Elizabeth Emen, LMHC, LCPC, NCC, earned her Master’s degree in Clinical Counseling from Johns Hopkins University, and her Bachelor’s degree in Psychology from the University of Vermont. Liz has experience in a variety of roles providing support and services to families touched by foster care and adoption, including clinical experience providing individual, family/couples and group psychotherapy. In addition to being an Adoption-Competent Therapist, Liz has specialized training and experience around issues of loss and grief, providing trauma recovery and empowerment, counseling multicultural populations, and working with adolescents. Liz incorporates her specialized training to provide therapy that integrates a variety of modalities from a humanistic and strengths based lens, including cognitive behavioral and expressive therapy interventions, Play Therapy, Theraplay, and Trauma-Focused Cognitive Behavioral Therapy (TF-CBT).
Liz, will be moving from our Burtonsville, Maryland office to head up our new Albany, New York office, and plans to begin seeing clients in September. We are very excited to spread our expertise as the demands from families are ever increasing. We look forward to building collaborations in the capital region of New York to create a vibrant support network for the foster and adoptive community.
With the establishment of this new office Liz will also be able to provide services to families throughout New York via interactive video conference counseling!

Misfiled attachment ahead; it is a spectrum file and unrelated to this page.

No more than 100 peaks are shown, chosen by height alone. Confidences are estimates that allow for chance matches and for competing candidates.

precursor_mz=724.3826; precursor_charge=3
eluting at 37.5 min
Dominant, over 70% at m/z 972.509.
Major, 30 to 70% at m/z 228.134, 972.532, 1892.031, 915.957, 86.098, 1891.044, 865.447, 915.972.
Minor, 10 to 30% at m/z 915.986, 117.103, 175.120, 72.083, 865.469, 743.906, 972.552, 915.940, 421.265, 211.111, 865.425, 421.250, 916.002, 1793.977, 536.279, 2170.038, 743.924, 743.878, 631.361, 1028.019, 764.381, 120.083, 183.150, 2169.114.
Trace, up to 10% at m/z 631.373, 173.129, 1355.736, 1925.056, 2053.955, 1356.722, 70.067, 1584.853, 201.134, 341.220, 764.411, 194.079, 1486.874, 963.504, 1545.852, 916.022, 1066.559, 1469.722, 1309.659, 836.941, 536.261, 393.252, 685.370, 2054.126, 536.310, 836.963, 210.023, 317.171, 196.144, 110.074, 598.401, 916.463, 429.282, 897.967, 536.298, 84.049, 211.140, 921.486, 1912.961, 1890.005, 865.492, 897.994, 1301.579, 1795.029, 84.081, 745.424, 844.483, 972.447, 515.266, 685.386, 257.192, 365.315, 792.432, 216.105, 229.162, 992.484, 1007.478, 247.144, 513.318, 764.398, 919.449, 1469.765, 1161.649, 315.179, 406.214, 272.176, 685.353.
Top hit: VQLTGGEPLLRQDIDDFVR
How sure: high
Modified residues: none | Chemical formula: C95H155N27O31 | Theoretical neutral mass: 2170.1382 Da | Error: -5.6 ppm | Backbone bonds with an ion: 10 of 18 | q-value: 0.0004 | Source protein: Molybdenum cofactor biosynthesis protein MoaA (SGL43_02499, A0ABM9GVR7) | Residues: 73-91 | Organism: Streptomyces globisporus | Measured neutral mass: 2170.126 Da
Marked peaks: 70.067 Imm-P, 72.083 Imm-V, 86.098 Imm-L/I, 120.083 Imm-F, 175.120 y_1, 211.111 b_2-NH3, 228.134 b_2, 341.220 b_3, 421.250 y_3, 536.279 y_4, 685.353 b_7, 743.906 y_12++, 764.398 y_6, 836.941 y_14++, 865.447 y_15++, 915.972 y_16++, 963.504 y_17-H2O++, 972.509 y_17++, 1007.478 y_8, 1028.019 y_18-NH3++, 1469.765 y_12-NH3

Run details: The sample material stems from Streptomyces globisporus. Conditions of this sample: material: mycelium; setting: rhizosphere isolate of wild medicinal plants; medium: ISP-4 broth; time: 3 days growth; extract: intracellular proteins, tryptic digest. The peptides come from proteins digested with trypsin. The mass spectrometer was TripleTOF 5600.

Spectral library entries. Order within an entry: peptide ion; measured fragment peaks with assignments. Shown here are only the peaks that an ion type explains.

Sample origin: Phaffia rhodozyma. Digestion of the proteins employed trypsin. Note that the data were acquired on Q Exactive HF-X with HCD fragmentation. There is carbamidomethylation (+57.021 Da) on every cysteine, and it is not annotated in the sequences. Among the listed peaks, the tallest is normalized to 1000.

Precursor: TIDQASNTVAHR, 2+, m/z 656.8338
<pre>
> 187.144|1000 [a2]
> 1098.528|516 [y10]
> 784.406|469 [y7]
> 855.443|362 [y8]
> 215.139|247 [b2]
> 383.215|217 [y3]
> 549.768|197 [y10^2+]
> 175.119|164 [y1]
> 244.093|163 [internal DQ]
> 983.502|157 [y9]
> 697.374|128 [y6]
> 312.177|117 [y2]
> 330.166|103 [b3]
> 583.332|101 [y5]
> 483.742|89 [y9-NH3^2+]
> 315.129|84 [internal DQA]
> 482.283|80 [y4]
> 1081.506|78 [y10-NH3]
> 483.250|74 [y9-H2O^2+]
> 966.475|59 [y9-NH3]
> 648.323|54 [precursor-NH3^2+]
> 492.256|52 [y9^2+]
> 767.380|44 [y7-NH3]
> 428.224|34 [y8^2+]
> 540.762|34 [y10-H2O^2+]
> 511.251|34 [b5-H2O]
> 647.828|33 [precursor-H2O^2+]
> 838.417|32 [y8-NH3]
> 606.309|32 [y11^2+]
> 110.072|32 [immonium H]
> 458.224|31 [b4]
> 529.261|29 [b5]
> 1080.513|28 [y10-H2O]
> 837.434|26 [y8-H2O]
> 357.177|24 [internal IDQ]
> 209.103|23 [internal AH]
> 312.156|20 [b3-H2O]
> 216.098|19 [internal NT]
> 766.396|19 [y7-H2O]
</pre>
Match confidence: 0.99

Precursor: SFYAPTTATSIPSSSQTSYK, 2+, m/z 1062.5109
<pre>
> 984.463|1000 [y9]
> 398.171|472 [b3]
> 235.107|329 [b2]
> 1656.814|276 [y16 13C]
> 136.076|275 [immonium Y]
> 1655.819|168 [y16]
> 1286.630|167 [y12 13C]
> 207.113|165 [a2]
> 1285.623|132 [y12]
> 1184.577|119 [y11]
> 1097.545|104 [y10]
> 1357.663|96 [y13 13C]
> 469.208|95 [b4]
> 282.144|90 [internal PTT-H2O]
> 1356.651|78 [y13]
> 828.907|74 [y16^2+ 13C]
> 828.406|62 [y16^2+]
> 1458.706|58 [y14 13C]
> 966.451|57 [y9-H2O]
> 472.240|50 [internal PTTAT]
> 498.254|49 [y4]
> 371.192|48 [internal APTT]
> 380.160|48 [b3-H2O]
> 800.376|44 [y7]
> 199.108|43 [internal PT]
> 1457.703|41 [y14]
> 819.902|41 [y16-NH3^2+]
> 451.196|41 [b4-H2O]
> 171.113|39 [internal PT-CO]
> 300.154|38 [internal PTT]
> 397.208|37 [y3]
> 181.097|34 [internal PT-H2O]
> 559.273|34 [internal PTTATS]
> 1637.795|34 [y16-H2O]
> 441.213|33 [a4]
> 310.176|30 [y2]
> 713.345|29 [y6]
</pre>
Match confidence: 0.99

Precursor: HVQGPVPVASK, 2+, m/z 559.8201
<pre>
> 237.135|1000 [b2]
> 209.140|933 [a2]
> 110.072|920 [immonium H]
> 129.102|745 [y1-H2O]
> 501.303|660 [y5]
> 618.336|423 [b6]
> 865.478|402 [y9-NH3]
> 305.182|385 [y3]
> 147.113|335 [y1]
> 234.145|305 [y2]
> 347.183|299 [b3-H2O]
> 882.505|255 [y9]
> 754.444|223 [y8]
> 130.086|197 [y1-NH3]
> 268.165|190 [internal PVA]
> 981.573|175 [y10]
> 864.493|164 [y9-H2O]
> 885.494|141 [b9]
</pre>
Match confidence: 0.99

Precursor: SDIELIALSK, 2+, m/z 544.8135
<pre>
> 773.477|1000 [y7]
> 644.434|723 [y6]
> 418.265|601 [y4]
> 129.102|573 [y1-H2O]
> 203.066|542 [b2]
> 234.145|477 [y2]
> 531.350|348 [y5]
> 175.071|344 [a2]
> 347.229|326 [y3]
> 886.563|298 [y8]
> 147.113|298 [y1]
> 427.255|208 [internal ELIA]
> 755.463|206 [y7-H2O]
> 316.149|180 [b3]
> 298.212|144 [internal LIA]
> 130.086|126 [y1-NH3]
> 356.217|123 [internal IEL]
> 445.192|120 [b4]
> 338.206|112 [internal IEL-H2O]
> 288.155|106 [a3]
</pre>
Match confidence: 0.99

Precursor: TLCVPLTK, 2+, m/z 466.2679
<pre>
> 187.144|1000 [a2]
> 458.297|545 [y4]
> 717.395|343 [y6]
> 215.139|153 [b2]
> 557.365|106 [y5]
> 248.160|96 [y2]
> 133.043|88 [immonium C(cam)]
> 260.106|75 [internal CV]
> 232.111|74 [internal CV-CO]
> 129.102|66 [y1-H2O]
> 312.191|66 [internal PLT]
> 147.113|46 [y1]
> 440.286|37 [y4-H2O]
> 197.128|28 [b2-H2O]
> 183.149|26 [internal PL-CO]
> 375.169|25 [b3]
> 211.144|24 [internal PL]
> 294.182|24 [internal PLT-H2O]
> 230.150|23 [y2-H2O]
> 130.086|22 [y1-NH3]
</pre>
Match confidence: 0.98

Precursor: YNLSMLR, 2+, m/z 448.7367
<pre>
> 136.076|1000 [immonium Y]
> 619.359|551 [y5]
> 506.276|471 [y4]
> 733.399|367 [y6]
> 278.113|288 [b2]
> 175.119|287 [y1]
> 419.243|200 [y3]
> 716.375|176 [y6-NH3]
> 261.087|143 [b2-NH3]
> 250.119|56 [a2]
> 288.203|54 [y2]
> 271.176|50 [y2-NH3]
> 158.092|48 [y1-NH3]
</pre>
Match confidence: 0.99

Liz provides some guidance to adoptive parents:
Q: “Liz, What is one fundamental piece of advice you can provide for adoptive parents wishing to support their child’s relationship with separated siblings?”
A: “When meeting with parents I first and foremost emphasize the benefit for children when parent’s can validate the importance of their child’s connection with his/her siblings.
Once parents understand how important sibling connections may be to their child, we work to help them communicate to their child that they value sibling connections, even when ongoing contact is limited or not possible. Parents can communicate this in many ways, including by asking about their children’s thoughts and feelings, memories, and hopes in regard to siblings. Some children are not forthcoming about these inner feelings, and may feel the need to demonstrate loyalty to their parents by keeping private their true thoughts and feelings. For this reason, parents can send messages that sibling relationships are important by mentioning siblings as a natural part of conversations, and creating rituals and traditions to honor sibling relationships.
In cases where sibling contact is possible, parents are encouraged to create opportunities for contact and connection. If in person contact is possible, making scheduled face to face visits a priority and consistently having your child attend is key. If face to face visits are not possible, helping your child write a letter, or advocating for an exchange of pictures or telephone communication may be a useful alternative.”